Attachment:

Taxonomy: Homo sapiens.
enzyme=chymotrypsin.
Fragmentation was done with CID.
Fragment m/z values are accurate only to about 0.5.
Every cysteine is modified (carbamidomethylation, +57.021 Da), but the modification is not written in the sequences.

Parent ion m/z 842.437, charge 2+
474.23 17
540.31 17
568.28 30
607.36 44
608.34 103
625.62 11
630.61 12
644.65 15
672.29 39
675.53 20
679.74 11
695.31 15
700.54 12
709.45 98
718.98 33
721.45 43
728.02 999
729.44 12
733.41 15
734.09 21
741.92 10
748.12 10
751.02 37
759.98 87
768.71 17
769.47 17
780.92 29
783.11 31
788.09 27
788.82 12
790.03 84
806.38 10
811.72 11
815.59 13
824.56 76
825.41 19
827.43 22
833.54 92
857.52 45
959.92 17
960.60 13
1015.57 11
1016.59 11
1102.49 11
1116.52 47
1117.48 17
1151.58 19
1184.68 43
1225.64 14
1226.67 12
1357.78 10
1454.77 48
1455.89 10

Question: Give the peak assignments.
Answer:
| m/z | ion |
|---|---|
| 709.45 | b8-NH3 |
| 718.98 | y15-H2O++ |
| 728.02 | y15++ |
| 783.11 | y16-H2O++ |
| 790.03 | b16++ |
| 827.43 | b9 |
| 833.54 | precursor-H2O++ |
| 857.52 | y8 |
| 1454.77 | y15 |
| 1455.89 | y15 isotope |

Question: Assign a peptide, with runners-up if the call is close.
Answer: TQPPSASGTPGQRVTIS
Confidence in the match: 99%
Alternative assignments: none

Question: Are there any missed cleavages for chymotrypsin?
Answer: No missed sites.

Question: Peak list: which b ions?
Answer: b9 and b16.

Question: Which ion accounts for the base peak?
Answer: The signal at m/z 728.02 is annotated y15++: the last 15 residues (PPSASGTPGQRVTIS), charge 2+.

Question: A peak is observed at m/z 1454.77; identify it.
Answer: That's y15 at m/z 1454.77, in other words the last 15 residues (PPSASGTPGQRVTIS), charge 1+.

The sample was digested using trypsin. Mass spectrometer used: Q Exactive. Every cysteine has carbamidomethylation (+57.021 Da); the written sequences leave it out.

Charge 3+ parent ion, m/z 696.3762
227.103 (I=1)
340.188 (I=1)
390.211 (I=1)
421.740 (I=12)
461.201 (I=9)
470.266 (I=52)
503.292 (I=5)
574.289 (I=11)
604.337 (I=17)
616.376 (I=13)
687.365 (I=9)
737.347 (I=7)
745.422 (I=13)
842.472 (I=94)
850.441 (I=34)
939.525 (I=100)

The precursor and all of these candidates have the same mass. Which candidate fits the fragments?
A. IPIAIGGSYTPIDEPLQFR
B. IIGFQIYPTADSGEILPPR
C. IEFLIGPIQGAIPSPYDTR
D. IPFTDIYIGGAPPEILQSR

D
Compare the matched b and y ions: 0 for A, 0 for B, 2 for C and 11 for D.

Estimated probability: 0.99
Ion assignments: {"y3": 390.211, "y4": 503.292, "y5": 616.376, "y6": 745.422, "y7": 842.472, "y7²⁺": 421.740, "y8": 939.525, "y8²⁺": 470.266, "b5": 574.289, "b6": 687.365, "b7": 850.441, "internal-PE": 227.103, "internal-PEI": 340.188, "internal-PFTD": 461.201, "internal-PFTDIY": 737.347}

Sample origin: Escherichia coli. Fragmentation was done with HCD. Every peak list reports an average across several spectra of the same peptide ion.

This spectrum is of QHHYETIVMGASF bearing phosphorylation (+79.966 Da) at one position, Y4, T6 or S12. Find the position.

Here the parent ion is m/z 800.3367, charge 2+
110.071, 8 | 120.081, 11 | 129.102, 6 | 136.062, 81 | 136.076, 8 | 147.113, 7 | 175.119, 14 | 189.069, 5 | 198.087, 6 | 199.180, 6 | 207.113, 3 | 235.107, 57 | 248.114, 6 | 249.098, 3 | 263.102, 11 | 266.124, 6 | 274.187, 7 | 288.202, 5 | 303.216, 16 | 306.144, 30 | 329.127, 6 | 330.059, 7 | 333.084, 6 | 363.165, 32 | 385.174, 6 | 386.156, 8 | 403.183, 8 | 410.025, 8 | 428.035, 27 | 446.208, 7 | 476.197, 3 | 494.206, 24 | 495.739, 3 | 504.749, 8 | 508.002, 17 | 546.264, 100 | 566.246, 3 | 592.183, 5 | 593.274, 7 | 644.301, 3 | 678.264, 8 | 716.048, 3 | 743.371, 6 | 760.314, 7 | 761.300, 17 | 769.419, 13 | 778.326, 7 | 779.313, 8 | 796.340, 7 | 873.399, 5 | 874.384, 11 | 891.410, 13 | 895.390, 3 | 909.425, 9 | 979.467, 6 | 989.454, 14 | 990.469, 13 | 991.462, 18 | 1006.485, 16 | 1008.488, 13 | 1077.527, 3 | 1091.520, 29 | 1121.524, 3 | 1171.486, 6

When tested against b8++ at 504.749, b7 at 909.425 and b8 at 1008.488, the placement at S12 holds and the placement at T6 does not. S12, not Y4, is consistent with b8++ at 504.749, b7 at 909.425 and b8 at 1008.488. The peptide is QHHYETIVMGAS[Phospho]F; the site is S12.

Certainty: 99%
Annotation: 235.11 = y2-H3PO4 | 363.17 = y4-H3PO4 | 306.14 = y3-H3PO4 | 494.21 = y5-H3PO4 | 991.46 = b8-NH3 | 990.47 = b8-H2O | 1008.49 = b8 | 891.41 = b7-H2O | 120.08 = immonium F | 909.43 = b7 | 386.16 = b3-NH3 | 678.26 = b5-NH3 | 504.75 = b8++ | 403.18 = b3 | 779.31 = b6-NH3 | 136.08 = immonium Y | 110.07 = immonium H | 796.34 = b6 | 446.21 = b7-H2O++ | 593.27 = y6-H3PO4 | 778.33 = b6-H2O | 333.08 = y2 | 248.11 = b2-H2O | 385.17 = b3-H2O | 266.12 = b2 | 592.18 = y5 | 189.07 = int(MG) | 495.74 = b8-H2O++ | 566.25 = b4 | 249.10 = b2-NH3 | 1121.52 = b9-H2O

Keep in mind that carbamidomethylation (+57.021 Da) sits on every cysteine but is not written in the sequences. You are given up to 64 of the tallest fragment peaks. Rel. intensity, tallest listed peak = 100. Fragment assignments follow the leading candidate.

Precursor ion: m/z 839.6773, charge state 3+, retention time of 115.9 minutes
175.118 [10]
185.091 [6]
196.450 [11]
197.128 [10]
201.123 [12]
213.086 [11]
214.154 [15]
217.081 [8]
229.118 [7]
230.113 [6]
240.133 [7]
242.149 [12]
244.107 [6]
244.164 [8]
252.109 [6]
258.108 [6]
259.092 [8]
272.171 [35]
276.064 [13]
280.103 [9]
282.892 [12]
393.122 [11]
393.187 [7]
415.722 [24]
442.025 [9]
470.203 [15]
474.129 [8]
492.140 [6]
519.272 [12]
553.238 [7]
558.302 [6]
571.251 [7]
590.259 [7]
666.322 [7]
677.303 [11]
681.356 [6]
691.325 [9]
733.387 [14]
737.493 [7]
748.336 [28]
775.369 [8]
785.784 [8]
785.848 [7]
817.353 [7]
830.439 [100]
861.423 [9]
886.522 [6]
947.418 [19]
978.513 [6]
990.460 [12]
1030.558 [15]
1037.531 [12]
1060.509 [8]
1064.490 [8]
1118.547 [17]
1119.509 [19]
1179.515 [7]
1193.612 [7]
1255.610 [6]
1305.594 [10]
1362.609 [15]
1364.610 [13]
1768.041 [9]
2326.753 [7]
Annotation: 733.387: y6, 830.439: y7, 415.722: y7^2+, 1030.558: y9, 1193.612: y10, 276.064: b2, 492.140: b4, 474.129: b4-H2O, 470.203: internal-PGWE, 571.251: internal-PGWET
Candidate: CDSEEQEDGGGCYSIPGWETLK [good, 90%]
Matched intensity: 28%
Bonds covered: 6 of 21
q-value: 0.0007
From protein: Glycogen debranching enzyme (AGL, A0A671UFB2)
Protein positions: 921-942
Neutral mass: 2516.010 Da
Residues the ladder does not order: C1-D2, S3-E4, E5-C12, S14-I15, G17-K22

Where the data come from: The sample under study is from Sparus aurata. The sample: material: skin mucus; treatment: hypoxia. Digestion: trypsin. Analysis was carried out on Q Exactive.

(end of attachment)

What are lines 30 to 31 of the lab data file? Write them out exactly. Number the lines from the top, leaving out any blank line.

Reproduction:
759.98 87
768.71 17